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Dallas is a major city in Texas and is the largest urban center of the fourth most populous metropolitan area in the United States. The city proper ranks ninth in the U.S. and third in Texas after Houston and San Antonio. The city's prominence arose from its historical importance as a center for the oil and cotton industries, and its position along numerous railroad lines. The bulk of the city is in Dallas County, of which it is the county seat; however, sections of the city are located in Collin, Denton, Kaufman, and Rockwall counties. According to the 2010 United States Census, the city had a population of 1,197,816. The United States Census Bureau's estimate for the city's population increased to 1,281,047, as of 2014.

The city is the largest economic center of the 12-county Dallas–Fort Worth–Arlington metropolitan area (commonly referred to as DFW), which had a population of 6,954,330 as of July 1, 2014, representing growth in excess of 528,000 people since the 2010 census. The metropolitan economy is the sixth largest in the United States, with a 2013 real GDP of $448 billion. In 2013, the metropolitan area led the nation with the largest year-over-year increase in employment, and advanced to become the fourth-largest employment center in the nation (behind New York City, Los Angeles and Chicago) with more than three million non-farm jobs. The city's economy is primarily based on banking, commerce, telecommunications, computer technology, energy, healthcare and medical research, and transportation and logistics. The city is home to the third-largest concentration of Fortune 500 companies in the nation.[13] In the latest rankings released in 2013, Dallas was rated as a "beta plus" world city by the Globalization and World Cities Study Group & Network, and was 14th in world rankings of GDP by the organization for Economic Co-operation and Development.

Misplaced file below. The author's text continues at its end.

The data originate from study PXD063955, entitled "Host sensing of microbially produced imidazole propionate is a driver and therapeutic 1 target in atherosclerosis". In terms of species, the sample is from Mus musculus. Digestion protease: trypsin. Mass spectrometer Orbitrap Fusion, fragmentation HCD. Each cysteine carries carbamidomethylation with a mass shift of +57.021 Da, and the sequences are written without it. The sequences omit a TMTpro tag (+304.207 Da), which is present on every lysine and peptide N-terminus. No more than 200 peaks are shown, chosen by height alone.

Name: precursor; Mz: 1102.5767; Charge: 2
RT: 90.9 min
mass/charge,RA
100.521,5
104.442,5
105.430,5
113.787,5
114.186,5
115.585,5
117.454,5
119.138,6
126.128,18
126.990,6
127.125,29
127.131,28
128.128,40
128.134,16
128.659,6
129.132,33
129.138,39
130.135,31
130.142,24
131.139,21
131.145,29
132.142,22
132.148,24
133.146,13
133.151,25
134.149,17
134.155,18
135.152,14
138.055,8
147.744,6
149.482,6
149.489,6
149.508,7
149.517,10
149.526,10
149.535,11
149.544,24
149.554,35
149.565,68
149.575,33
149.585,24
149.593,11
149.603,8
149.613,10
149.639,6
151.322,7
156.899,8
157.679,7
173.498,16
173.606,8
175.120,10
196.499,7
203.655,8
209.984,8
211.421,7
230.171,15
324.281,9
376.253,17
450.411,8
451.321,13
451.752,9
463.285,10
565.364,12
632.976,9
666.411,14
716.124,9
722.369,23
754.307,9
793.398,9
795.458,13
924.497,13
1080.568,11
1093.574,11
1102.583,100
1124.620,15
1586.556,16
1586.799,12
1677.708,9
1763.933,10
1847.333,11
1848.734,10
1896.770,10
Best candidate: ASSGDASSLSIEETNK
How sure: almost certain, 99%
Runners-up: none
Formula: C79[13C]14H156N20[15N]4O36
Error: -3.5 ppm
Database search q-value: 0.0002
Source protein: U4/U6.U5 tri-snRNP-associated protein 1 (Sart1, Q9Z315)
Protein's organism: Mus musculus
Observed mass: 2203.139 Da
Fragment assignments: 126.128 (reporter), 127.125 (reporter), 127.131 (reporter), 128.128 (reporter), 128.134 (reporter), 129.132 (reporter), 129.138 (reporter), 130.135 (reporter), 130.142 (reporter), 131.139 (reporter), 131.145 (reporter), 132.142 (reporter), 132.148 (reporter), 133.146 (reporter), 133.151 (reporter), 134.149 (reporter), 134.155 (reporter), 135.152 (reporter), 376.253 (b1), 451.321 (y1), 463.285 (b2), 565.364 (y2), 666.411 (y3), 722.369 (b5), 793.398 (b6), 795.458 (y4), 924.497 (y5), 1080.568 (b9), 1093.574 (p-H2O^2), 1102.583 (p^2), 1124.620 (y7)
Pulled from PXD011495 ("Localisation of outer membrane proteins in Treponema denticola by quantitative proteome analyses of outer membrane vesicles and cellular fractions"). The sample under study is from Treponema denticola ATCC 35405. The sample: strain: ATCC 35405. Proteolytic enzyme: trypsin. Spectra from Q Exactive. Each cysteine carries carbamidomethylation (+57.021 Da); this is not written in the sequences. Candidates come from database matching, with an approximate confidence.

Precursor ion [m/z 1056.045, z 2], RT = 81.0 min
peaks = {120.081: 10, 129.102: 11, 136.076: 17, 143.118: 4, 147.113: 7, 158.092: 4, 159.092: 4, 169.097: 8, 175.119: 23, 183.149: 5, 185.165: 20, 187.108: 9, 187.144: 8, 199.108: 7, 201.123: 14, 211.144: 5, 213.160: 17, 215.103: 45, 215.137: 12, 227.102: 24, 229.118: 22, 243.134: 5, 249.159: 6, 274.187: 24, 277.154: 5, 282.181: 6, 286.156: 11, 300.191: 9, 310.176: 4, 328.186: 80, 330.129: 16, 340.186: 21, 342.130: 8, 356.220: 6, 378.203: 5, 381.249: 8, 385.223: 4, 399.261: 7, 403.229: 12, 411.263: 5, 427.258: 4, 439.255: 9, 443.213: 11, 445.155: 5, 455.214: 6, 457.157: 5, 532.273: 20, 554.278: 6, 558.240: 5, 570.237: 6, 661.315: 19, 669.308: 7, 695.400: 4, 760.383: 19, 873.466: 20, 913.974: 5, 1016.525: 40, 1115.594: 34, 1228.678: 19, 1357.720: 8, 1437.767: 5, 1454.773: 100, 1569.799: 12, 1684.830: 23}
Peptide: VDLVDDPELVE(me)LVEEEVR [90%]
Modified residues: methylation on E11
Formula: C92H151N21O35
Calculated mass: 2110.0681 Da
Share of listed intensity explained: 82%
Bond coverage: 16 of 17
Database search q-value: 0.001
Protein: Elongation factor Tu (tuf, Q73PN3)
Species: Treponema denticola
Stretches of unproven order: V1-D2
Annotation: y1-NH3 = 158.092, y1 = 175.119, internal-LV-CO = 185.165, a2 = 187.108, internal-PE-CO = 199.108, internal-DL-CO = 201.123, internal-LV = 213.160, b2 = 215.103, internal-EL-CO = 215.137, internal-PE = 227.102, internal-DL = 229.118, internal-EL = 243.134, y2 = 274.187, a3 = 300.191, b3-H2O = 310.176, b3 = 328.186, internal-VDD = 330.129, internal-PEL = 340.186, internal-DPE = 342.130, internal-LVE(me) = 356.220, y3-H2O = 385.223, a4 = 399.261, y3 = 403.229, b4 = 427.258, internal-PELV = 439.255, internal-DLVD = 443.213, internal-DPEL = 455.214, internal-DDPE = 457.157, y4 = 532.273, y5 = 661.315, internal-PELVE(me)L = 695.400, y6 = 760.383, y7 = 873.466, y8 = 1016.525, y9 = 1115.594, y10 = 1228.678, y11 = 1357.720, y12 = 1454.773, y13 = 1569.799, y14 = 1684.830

Located in North Texas, Dallas is the main core of the largest metropolitan area in the South and the largest inland metropolitan area in the United States that lacks any navigable link to the sea. Dallas and nearby Fort Worth were developed due to the construction of major railroad lines through the area allowing access to cotton, cattle, and later oil in North and East Texas. The construction of the Interstate Highway System reinforced Dallas' prominence as a transportation hub with four major interstate highways converging in the city, and a fifth interstate loop around it. Dallas developed as a strong industrial and financial center, and a major inland port, due to the convergence of major railroad lines, interstate highways, and the construction of Dallas/Fort Worth International Airport, one of the largest and busiest airports in the world.

Country/western dance, also called Country and Western dance, encompasses many dance forms or styles, which are typically danced to country-western music, and which are stylistically associated with American country and/or western traditions. Many of these dances were "tried and true" dance steps that had been "put aside" for many years, and became popular under the name(s) "country-western", "cowboy", or "country".